Global supply chain risk hit a three year high in the third quarter of 2016 driven by increases in Europe, the Middle East, Latin America and sub-Saharan Africa, according to the CIPS Risk Index which is produced by Dun & Bradstreet.
The index grew for the fourth consecutive quarter, rising to 81.6 from 80.8 in in the second quarter, its highest since 2013, driven in part by a disintegration of the political consensus over globalisation, with the World Trade Organisation reporting an average of 22 new trade restrictive measures a month in its latest report.
The index, produced for the Chartered Institute of Procurement & Supply (CIPS) by Dun & Bradstreet economists, tracks the impact of economic and political developments on the stability of global supply chains.
In Western Europe, risk rose to 2.63 in Q3 from 2.60 in the previous quarter. The uncertainty around the post-Brexit relationship between the UK and the European Union has had a negative impact on trade and business sentiment in the UK and across the region. In the UK, the resulting currency volatility is having an immediate effect on British businesses with suppliers starting to push up prices in reaction to the weaker British pound.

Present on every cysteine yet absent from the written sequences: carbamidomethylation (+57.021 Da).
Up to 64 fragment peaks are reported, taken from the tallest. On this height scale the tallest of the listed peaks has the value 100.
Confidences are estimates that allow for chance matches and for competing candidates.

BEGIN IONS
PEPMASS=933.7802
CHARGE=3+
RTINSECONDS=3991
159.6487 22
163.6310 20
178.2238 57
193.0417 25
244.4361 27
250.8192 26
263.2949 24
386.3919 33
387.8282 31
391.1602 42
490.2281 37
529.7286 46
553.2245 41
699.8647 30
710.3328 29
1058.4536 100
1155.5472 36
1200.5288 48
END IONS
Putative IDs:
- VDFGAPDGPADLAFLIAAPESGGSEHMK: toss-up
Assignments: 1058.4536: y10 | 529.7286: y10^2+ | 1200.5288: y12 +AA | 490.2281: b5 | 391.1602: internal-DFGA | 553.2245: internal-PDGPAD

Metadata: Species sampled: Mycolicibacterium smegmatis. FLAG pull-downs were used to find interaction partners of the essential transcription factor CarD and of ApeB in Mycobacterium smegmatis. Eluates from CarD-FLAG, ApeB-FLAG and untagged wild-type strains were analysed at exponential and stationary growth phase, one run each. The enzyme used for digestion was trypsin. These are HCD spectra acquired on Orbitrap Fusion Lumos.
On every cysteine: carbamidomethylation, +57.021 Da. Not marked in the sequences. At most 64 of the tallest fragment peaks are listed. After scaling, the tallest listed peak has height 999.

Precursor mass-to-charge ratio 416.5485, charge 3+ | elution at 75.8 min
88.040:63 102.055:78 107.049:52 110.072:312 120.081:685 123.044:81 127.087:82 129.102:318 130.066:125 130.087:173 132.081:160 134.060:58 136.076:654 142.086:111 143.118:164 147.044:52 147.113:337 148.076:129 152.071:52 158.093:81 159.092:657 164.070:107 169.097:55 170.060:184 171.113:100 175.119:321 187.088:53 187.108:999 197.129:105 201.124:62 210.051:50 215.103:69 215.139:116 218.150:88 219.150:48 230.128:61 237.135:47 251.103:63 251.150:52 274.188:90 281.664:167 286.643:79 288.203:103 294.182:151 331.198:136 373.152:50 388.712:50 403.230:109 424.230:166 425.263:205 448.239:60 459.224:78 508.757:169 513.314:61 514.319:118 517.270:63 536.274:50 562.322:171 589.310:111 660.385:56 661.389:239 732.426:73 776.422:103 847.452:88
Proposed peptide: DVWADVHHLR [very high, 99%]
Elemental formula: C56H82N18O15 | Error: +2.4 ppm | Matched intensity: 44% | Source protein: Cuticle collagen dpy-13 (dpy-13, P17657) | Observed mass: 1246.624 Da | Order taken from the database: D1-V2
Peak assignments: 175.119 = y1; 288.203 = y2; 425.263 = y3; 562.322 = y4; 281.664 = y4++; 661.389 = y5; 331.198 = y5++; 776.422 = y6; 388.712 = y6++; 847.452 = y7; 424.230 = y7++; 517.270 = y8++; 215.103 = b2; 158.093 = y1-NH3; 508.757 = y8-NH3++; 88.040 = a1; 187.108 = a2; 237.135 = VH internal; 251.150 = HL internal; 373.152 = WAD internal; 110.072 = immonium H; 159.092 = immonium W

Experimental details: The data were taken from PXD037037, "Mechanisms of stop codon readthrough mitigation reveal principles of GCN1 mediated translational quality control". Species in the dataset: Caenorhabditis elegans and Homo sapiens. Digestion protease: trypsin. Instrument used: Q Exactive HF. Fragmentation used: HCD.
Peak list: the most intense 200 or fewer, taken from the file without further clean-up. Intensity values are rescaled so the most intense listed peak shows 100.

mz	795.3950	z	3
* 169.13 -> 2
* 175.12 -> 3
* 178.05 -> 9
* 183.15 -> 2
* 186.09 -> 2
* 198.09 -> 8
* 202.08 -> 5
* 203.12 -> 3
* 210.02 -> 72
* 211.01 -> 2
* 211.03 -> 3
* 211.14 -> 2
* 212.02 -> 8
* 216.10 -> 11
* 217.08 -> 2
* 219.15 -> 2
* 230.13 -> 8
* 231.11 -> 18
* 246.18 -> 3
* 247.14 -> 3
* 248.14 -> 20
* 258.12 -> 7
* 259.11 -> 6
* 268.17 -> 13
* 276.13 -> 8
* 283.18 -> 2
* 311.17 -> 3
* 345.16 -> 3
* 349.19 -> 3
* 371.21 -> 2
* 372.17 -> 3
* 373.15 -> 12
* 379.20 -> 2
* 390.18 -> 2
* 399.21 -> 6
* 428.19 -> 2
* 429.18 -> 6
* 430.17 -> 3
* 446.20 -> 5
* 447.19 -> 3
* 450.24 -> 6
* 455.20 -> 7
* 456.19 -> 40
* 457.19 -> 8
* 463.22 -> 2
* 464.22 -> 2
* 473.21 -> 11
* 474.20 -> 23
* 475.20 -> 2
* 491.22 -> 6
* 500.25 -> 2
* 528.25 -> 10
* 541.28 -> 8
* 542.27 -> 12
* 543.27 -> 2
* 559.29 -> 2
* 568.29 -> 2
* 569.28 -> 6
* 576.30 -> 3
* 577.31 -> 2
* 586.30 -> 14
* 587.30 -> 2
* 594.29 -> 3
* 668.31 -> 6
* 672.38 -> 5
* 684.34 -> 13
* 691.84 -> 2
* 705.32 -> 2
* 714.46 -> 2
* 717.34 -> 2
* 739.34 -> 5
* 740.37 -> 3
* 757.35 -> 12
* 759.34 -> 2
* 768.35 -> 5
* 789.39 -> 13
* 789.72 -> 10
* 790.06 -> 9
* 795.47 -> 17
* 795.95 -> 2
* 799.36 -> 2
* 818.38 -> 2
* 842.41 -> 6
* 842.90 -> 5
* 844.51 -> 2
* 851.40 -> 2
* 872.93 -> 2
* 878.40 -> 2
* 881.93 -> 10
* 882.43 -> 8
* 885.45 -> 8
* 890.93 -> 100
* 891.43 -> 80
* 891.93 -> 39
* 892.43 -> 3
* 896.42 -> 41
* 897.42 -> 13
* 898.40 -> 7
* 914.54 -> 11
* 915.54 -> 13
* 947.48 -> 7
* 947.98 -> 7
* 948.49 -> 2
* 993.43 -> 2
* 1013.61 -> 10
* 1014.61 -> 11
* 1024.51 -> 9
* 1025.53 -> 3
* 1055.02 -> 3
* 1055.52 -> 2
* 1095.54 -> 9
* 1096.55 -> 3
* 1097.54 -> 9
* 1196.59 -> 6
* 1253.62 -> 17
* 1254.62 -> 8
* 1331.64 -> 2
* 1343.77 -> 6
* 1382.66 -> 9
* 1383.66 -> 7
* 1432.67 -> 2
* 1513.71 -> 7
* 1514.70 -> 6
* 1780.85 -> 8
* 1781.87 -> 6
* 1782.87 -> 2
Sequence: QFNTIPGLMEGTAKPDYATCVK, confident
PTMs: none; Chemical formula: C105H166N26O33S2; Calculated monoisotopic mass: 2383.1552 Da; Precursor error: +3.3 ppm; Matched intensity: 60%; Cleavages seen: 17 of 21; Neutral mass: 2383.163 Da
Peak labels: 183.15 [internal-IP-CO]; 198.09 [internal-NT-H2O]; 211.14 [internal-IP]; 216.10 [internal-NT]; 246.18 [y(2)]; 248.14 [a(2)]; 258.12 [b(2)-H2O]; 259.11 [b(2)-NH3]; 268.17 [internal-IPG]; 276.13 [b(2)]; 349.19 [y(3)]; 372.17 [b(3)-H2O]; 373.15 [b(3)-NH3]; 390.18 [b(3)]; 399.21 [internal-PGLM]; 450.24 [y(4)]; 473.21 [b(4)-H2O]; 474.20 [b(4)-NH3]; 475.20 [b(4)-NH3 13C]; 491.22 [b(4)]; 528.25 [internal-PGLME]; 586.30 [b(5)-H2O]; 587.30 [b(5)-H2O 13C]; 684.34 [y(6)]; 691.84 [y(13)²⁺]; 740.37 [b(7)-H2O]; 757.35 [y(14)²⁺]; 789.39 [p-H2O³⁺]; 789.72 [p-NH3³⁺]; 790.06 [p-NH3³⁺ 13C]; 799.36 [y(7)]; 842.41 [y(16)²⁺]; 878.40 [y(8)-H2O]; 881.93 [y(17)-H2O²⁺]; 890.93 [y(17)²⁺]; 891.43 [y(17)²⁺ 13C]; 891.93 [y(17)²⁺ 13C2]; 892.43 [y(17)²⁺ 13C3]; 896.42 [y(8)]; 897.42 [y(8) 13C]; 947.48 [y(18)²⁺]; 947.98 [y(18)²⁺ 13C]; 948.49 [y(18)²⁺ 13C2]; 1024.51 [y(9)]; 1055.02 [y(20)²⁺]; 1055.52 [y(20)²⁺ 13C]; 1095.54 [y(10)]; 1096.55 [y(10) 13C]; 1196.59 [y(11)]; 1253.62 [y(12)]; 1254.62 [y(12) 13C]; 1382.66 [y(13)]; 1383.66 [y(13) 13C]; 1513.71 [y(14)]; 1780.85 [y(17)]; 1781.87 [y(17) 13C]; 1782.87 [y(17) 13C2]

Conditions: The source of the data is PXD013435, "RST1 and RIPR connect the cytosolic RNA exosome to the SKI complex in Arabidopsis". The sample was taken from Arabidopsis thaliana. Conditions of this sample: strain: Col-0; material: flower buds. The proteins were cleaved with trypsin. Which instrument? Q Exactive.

The report highlighted the recent stand-off between Tesco and Unilever arguing that it looks to be only the first of many challenging negotiations for British procurement teams. Supply chain managers will be waiting to see where the pound settles before making any long-term decisions but even the most prepared procurement teams will see their currency hedging begin to run out in the coming months.
However, the study found that the situation is rosier for British exporters, who are becoming more competitive as a result of the depressed pound. The full Q3 report advises businesses to keep a close watch on Brexit negotiations as tariffs are at risk of constant change.
“Skilled supply chain managers are adept at managing the short term supply chain disruptions but with supply chain risk returning to record levels, businesses must be continually vigilant in vetting their suppliers and preparing contingency plans,” said John Glen, CIPS economist and director of the Centre for Customised Executive Development at The Cranfield School of Management.